Black Hall River
I paddle 3 more hours.  I don't write.  I see birds but count none.  They do the counting.

Where: Mouth of the Connecticut River, Duck River and Black Hall River

Monday, May 11, 2015


It's an old place today, a low tide salt marsh, exposed decay in the air and all is blurred by the remains of a night fog.  It is still.  It is paddling a photograph.

I find a bottle with a message in it at the 4th bend, stranded at the edge of the spartina, left near the high tide mark.  I suppose it was about time that something like this happened.  I collect it and will open it when I get home.

At first it is bird still, at least visually.  I can hear them back in the trees, but the singers remain unseen.  I finally scare up a cormorant and four snowy egrets as I round the last bend before the marsh opens up broad and big sky.  Then, a pair of Canada geese beginning honking, annoyed by my presence.  The sun burns through the haze and I return to the present.  A willet trots away from me following the water's edge.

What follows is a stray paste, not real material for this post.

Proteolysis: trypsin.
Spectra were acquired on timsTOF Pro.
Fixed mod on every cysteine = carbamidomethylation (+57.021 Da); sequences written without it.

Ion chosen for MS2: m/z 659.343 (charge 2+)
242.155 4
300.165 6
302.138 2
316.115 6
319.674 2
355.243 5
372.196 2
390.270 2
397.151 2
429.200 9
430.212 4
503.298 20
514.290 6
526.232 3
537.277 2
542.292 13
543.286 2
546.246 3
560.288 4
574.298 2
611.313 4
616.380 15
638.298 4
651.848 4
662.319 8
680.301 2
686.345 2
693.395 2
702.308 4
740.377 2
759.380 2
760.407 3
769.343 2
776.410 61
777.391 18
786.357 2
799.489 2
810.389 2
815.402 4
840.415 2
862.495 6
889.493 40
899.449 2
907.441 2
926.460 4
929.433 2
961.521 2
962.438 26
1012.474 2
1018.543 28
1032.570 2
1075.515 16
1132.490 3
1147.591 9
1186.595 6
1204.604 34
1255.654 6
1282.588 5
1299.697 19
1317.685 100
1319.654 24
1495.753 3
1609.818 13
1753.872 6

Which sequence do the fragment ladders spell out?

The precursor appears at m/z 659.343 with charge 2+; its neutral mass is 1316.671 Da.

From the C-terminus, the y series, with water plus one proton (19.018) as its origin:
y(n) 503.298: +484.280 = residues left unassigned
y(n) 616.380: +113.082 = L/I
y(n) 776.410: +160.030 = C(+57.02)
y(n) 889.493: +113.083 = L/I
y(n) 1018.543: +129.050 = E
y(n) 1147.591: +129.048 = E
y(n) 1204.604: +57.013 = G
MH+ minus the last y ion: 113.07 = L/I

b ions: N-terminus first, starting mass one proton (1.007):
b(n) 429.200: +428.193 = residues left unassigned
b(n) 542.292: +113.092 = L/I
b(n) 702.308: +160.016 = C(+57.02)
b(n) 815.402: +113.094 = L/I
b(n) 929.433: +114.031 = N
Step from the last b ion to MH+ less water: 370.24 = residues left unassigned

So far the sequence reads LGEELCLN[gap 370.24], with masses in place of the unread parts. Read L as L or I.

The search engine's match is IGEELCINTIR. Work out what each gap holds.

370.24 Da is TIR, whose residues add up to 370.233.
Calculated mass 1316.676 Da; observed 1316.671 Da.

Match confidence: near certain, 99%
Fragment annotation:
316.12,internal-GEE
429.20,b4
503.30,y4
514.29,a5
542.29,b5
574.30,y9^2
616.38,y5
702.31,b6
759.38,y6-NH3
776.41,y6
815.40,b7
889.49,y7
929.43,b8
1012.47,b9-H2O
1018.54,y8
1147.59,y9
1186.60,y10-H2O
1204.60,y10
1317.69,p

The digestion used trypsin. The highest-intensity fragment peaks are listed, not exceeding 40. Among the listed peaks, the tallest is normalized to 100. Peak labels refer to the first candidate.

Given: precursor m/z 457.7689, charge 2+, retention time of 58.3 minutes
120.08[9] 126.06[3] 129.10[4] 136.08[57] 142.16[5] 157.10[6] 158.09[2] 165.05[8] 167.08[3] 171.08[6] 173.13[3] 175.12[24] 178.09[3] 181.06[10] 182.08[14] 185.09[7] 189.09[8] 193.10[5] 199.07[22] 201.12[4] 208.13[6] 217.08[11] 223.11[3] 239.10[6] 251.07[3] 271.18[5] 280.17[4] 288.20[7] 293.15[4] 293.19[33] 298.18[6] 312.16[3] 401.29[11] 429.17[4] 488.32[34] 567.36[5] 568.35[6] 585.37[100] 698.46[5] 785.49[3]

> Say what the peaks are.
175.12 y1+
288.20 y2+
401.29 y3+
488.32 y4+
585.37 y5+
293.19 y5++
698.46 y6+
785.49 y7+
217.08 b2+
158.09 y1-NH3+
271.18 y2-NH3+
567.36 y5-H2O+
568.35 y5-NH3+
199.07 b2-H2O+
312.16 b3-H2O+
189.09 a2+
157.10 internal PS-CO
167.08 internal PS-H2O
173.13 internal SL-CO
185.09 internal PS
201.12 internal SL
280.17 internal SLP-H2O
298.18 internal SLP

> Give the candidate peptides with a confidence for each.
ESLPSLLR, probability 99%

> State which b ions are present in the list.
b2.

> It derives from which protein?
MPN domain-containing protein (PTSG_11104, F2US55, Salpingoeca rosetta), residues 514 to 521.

I let the canoe nose into the mud while watching a nearby willet.  Then, it begins a courting dance with a second willet that I had not noticed.  It approaches the female slowly from behind, calling and flapping its wings before finally hopping on top of her back and continuing with the flapping wing display.  It takes one and a half minutes.

This morning, I almost convinced myself that I had something more important to do other than canoeing.

I continue down river and out of the Menunketesuck, through the huge Westbrook boat parking lot and up the Indian River.  I haven't been here before but it is good enough to return to.  There is a possible portage between the Menunketesuck and the Indian that would eliminate the boat parking lot section.  The two rivers almost join at their last bends.
Little blue heron, Indian River
On the return up the Mununketesuck I come across five glossy ibises feeding in the exposed mud flats at the edge of the river.

Sunday, May 10, 2015


S wanted to do some bird watching today so I took her back to Bailey Creek, where I had been yesterday.  I let her sleep long in the morning, so our day started hours later than normal for me.  It was already in the 70's with a water haze in the air and a wind from the southwest that was moderately strong.